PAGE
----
The development of a new product is not a simple matter considering that about 80% of new products do not make any impact in the market (Pride & Ferrell, 2009. P. 238). Toyota success in the production of hybrid cars such as Prius lay in extensive research to understand the needs of the market. Consumers preferred status, above average performance as well as high resale value among other qualities (Cho, 2001). These were the attributes that developers gave high consideration in developing the Prius. To extend the maturity stage of the product life cycle, the company increased the product mix by increasing the number of buyers and investing in international markets, such as India.

6.0 .2.Price

Pricing is a critical component in the marketing mix of Prius. In the US, Toyota used the penetration strategy. The demand for hybrid cars in the US is price elastic (Henry, 2008). This means the demand is affected by the price. However, in other markets like India, it had to switch the mode of pricing because of high import duties. In some cases, Toyota uses price discrimination to attract renowned corporate businesses, since they have a continuous demand for luxurious cars. This strategy increases the revenue for Prius (Pride & Ferrell, 2008). In addition, it is a creative way of reaching the target market.

6.0. 3.Place

Toyota has worldwide presence and has a vertical marketing structure. The Prius is sold at specified locations. With an elaborate market presence, place is not a big issue in marketing the Prius.

6.0. 4.Promotion

Prius is an environment friendly vehicle. The vehicle grabs attention by its features and has one of the most unique marketing strategies (Pride & Ferrell, 2008). The reason is that the Prius creates a direct communication with the buyers, thus creating awareness. Besides, the use of integrated marketing communication has greatly helped market Prius in many markets.

7.0. Evaluation of the Company’s Strategies and Tactics

The marketing mix provides a clear picture for understanding the strategies and tactics employed by Toyota in marketing the Prius. With a good implementation of the diverse elements of the marketing mix, the company has been successful in the use of strategies and tactics in its marketing effort. Indeed, the application of these tactics helps Toyota derive a good reputation for Prius in the competitive market arena (Pride & Ferrell, 2008). Besides building its reputation, the company can also continue making profits in the automobile industry. To continue meeting its objectives in the futures, these elements should be varied to reflect the trends in the market.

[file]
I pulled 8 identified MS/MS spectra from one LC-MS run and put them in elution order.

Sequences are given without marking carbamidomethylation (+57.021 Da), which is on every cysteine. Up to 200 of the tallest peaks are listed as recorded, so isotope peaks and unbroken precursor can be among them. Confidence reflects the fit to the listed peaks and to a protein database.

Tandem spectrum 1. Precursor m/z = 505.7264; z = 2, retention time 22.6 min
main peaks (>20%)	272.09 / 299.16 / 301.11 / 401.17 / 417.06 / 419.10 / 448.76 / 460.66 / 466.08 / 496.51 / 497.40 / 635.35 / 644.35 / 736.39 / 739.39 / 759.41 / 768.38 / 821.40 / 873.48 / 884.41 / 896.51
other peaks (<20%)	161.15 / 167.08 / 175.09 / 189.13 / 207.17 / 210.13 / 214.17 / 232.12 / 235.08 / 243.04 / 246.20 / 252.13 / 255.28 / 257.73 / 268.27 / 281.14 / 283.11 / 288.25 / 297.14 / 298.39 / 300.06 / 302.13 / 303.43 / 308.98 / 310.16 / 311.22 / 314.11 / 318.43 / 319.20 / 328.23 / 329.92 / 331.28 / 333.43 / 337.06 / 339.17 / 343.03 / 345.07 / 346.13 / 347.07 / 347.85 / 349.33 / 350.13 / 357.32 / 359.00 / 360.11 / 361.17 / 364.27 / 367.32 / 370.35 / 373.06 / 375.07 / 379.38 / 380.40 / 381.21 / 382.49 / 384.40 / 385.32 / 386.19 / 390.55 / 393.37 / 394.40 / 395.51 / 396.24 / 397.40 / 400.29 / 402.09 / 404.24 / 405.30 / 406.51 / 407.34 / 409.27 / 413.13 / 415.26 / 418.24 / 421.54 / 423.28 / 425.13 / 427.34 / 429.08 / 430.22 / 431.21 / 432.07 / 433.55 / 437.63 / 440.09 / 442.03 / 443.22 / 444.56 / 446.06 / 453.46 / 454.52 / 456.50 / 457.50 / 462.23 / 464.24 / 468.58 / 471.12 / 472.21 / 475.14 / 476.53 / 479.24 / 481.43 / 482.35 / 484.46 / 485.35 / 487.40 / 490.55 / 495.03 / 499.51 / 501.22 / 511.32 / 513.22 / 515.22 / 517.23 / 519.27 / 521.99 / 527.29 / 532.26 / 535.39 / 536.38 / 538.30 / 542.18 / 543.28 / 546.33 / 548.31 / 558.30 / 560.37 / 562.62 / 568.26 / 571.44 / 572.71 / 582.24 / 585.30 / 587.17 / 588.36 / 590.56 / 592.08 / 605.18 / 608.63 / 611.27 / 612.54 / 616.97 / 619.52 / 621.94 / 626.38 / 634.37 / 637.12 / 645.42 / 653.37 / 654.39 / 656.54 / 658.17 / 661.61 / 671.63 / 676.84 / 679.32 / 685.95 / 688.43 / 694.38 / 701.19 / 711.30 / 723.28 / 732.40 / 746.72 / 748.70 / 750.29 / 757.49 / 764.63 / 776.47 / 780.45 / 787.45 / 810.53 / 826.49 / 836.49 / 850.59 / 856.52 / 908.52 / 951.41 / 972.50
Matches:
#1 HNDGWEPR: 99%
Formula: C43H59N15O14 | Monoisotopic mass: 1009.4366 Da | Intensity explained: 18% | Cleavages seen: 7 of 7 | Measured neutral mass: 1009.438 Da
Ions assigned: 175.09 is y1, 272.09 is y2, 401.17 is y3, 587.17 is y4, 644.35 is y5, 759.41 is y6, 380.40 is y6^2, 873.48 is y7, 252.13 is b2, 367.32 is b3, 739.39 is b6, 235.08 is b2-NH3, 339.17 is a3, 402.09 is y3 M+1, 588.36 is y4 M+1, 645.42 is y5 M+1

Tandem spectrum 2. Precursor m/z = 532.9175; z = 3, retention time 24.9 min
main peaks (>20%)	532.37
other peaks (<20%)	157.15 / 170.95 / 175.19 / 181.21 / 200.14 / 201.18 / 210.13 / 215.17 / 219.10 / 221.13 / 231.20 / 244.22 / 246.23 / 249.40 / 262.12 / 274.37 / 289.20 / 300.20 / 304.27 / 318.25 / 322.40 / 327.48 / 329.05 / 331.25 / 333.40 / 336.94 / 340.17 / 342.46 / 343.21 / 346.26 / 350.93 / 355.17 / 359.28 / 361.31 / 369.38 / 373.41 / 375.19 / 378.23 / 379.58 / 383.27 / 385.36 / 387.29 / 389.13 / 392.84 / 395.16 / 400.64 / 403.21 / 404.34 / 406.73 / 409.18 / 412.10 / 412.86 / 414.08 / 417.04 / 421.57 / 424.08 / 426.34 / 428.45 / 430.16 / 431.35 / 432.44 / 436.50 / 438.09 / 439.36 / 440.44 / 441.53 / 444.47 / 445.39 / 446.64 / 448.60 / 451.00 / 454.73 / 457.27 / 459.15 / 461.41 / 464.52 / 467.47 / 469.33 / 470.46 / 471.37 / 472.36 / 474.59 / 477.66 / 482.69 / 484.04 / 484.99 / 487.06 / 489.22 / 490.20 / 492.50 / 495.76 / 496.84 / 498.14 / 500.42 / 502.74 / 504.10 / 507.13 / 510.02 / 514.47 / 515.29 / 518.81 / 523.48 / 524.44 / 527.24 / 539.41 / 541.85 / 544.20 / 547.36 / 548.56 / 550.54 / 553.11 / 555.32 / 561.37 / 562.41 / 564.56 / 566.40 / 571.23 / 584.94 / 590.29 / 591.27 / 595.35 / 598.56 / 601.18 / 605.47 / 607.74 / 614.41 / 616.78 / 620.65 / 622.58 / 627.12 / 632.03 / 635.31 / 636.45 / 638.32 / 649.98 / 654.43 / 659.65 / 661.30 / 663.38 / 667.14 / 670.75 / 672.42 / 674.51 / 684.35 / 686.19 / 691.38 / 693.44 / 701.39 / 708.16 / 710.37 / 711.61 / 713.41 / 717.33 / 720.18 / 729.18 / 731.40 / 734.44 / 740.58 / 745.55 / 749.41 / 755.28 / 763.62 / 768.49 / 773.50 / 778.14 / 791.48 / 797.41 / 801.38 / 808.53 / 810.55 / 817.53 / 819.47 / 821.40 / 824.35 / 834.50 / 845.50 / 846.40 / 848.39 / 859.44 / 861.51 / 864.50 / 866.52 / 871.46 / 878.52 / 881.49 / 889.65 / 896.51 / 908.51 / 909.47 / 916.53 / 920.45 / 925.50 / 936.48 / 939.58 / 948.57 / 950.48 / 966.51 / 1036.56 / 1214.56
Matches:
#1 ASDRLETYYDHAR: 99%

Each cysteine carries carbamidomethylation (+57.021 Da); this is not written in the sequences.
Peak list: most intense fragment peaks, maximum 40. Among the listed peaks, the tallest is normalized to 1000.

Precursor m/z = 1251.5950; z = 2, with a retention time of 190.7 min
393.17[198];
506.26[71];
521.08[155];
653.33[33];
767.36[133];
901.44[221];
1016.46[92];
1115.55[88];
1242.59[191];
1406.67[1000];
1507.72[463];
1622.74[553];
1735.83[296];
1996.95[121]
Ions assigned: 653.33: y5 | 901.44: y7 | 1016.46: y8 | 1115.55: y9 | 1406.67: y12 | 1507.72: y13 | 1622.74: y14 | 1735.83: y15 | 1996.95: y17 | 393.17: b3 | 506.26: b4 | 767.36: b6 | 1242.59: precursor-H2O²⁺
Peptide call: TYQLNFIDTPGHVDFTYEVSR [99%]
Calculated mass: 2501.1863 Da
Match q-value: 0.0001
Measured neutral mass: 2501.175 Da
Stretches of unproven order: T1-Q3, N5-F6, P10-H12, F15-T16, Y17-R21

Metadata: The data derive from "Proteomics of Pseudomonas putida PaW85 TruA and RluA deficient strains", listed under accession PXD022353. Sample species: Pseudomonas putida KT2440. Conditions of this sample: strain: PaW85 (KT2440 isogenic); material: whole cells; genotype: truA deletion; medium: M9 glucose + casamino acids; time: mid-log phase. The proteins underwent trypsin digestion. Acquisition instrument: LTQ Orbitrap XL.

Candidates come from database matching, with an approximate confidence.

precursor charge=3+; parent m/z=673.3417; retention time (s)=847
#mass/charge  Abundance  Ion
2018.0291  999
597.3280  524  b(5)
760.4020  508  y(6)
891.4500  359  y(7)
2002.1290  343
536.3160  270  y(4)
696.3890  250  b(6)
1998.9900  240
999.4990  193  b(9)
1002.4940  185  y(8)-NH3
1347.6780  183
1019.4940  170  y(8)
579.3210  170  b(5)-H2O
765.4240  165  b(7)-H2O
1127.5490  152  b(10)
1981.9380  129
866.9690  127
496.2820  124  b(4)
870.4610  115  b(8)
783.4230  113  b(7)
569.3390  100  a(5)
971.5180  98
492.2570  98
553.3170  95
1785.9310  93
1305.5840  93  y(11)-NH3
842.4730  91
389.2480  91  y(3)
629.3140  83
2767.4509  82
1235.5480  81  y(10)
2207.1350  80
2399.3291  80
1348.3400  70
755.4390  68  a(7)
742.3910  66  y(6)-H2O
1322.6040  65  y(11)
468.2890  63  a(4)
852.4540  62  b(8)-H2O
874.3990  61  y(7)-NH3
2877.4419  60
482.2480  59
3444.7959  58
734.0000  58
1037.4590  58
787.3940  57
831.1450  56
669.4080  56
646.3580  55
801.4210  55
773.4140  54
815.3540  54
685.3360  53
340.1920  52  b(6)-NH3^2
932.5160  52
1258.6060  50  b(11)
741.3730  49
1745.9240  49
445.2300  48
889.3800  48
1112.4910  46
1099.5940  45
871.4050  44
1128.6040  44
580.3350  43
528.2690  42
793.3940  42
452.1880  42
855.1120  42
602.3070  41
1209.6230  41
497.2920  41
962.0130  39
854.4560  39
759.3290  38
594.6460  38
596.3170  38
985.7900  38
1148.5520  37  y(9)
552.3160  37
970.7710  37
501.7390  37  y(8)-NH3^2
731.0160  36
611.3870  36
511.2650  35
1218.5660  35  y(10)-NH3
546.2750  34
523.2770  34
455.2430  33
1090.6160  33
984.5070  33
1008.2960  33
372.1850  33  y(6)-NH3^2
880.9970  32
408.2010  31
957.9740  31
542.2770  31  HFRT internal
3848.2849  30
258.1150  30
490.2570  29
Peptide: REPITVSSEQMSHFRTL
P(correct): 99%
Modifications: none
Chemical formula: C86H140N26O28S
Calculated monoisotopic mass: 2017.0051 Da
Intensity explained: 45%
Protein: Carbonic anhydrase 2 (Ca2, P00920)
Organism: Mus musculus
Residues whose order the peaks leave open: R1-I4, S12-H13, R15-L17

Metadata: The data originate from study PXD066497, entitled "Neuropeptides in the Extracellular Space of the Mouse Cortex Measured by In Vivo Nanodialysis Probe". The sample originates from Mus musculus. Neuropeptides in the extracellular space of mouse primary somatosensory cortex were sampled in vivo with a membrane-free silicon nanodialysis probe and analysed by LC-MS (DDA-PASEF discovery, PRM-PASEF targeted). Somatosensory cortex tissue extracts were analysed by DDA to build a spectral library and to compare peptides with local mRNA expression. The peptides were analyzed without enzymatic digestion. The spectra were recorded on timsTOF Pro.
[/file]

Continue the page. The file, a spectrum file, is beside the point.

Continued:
8.0. Recommendations for Future

Based on the above discussion, a set of recommendations can greatly help Toyota increase its profits in the premium brands category. First, joint venture initiatives should be used as an entry strategy for Prius. This will minimize import duties levied on the car and thus improve company profits. This will see a reduction in the costs of the car and strengthen its position in the markets. Secondly, the use of celebrities in the promotional campaign can position the car well in the luxury market. The strategy is used with other brands such as Toyota Corolla. Indeed, if employed on the Prius, it can expand its market significantly. Finally, Toyota should invest heavily continuous research to understand future trends in customers’ wants and preferences. This is in addition to marinating high quality standards in the production process.

9.0. Conclusion

In conclusion, Toyota Company provides a good example of how a company can effectively employ a marketing strategy in the marketing a premium brand in a competitive market arena. The successes discussed above indicate the company has creatively used marketing strategy to achieve the mission as well as the organizational goals spelled out by the company. In the realization of its vision, the company has idiosyncratically spelled out its key competencies and strategies in pursuit of its goals in positioning the Prius in the market. Overall, the success of the Prius is rooted on an ingenious marketing strategy.

In essence, it can be concluded that Toyota is an exceptional multinational that presents a unique model on the development and execution of an effective marketing campaign. Through such strategies, the company has learned how to enter a certain market, manage its products properly in different phases, as well as maintain its position as a leader, in spite of the competition. Moreover, the application of integrated marketing communication (IMC) and branding creates an image that cannot easily disappear from the minds of customers. This quintessentially proves that marketing strategy is the heart and life of a company and its executives.


Reference List

Anderson, D. C. & Anderson, J. 2010. Electric and Hybrid Cars: A History. McFarland, New York.

Baker, J. M., & Hart, S. 2008. The Marketing Book. Elsevier Ltd, Burlington, MA.

Borowski, A. 2010. Report On the Toyota Company, GRIN Verlag, New York.

Cho, F. (2001). The 14 Principles of the Toyota Way: an executive summary of the culture behind TPS. Retrieved From

Henry, A. 2008. Understanding Strategic Management. Oxford University Press, Oxford.

Klein, G. 2010. Strategic Marketing. Harvard University Press, New York

Kurtz, L. D. 2011. Contemporary Marketing: 2011 edition. Cengage Learning, New York.

Larsen, E. (2009). Toyota-Going Green. Retrieved from

Lier, C. & Muller, C. 2011. Case Study and Comparative Strategic Analysis of Toyota and Ryanair. GRIN Verlag, New York.

Peck, D. 2007. The Right Place, the Right Time: Tales of Chicago Symphony Days. Indiana University Press, Bloomington, IN.

Pride, M. W. & Ferrell, C. O. 2008.  Foundations of Marketing. Cengage Learning, New York.

Pride, M. W. & Ferrell, C. O. 2009.  Foundations of Marketing. Cengage Learning, New York.